It’s not really a local decision if those decisions require state approval.
Anyone who works with young children, or has children, understands the idea of choice. Typically adults give children two or three options, all of which the adult secretly agrees with, and then the adult asks the child which one they choose. It’s considered a win-win because the adults are comfortable with what the child chose and the child feels as though they got their way.
It’s adult-controlled but gives the child the autonomy to make a decision. The child then learns what choice is all about. Most times, at home, this revolves around what they want to eat for dinner or what movie they want to watch. In school, it might be used during disciplinary situations (remember...I said young children) or in some of their learning choices. “You can draw the picture or you can write the words.”
It’s not really the decision of the child because the adult provides the choices but it seems like the child’s decision...to the child. Which leads us to public education...
In a recent N.Y. Times article, Merryl Tisch stated, “We set educational policy for the state,” she said. “We do not run the city’s school system.” This has always been a convenient stance for Dr. Tisch.
Many states are considered local decision states, which means that the state education departments provide the rules but it’s up to the school districts to decide how they enforce those rules. Two local decisions which are really state-generated are the implementation of the Common Core State Standards and Annual Professional Performance Review (APPR), also known as teacher and administrator evaluation.
However, just like with the adult-child concept...public schools are being told that they can make local decisions, just as long as they get state approval. It’s not really a local decision if those decisions require state approval. Local decisions that are not approved by the state are kicked back to the schools to do over again. This wastes time and money and seems to be more about power than about solid educational practice.
Educators should also keep in mind that in some states, like New York, the regents is meeting next week to decide whether they want to change the weight of exams from 20% to 25%, which will change all local decisions.
One of the most influential pieces of research on power was completed by French and Raven in the late 50’s. Their research covers the five bases of power that influence people. One base may stand out more than others depending on what state you happen to work in.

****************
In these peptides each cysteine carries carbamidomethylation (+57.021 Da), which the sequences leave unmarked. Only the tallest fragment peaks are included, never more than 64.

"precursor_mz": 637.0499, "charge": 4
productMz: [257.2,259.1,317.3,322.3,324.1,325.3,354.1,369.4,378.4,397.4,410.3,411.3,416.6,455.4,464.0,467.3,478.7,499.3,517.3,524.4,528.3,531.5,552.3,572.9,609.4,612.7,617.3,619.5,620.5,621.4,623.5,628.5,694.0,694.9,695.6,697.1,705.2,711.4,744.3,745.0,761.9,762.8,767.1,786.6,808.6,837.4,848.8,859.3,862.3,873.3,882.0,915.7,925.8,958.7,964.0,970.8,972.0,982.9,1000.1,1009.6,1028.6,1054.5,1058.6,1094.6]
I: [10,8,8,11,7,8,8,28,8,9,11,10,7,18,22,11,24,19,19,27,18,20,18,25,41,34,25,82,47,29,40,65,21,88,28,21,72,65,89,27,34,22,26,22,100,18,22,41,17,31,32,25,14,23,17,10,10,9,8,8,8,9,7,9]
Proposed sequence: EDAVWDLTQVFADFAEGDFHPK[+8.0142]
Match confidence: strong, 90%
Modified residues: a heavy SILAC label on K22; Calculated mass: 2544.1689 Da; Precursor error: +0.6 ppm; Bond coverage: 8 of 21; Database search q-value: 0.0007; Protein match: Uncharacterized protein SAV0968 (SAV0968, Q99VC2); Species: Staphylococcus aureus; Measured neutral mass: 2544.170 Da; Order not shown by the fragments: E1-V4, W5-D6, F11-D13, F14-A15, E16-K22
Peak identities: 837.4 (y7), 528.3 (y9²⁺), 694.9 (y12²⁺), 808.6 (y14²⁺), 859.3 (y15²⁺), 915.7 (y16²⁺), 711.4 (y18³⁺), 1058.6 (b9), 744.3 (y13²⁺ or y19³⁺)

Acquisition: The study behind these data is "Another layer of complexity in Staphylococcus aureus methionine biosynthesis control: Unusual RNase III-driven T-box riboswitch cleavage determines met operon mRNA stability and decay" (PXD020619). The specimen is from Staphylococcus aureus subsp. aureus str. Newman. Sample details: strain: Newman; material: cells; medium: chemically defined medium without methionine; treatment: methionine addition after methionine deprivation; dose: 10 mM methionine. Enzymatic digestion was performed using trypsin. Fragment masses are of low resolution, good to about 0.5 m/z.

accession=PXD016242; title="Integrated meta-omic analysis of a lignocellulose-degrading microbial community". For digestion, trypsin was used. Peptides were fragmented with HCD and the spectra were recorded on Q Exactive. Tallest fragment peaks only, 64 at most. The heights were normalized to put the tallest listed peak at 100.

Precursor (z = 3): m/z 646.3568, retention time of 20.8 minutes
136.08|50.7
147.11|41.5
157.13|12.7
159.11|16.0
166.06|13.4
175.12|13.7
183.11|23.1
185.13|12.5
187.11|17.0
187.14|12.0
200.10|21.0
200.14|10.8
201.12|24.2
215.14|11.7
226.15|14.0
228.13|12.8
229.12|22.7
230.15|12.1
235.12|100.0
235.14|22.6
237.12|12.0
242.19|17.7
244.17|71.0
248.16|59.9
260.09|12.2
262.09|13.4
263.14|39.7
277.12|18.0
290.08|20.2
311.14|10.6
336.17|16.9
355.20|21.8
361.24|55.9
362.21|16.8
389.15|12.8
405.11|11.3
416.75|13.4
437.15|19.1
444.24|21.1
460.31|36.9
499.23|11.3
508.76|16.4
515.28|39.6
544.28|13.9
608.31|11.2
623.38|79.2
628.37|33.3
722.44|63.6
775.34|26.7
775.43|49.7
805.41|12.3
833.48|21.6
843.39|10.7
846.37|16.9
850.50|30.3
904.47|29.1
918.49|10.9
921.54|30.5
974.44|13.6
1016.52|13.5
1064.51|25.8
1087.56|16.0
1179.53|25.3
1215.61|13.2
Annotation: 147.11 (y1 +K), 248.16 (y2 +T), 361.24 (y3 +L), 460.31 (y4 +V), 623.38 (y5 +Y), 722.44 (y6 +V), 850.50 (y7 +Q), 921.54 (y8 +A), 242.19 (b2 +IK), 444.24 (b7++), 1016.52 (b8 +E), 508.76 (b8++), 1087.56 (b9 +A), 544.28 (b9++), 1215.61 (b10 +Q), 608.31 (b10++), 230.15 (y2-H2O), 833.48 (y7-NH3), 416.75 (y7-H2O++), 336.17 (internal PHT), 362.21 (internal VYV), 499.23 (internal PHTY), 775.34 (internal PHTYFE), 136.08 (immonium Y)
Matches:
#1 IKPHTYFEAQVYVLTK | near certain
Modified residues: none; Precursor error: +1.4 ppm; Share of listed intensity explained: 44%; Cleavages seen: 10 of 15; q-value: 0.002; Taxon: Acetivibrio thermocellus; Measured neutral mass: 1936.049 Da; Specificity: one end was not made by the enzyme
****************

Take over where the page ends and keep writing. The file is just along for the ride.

• Reward - If you do what you are told then you will be rewarded. It’s the old carrot and stick analogy. Do what you’re told and you will get a reward. Not only does this happen at the state level, it happens in school buildings and classrooms.
• Coercive - If you don’t listen than you will be punished. For some state education departments, this seems to be the way they lead. However, some teachers and administrators may lead by this rule as well.
• Legitimate - The leader has the power so therefore, they get to make the rules. Besides the idea that teachers and administrators may hold the information needed from day to day (Sage on the Stage), state education departments also have this philosophy. To some, it doesn’t matter what others think. It only matters who holds the power.
• Referent - This typically comes from the idea that the person is perceived as attractive or worth listening to. Perhaps inspirational leaders fall under this category.
• Expert - The person in power is the expert and holds the information. They have the knowledge that others want.
In the End
We can learn some valuable life lessons from all of this because even the worst leadership can teach us something. If we don’t like the power being held over us, than perhaps we can loosen up the power we have over others.
However, when it comes to state education departments, they have to be more honest. Too often they throw the “local decision” factor into the face of schools, when ultimately the decision is up to the state education department.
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The opinions expressed in Peter DeWitt’s Finding Common Ground are strictly those of the author(s) and do not reflect the opinions or endorsement of Editorial Projects in Education, or any of its publications.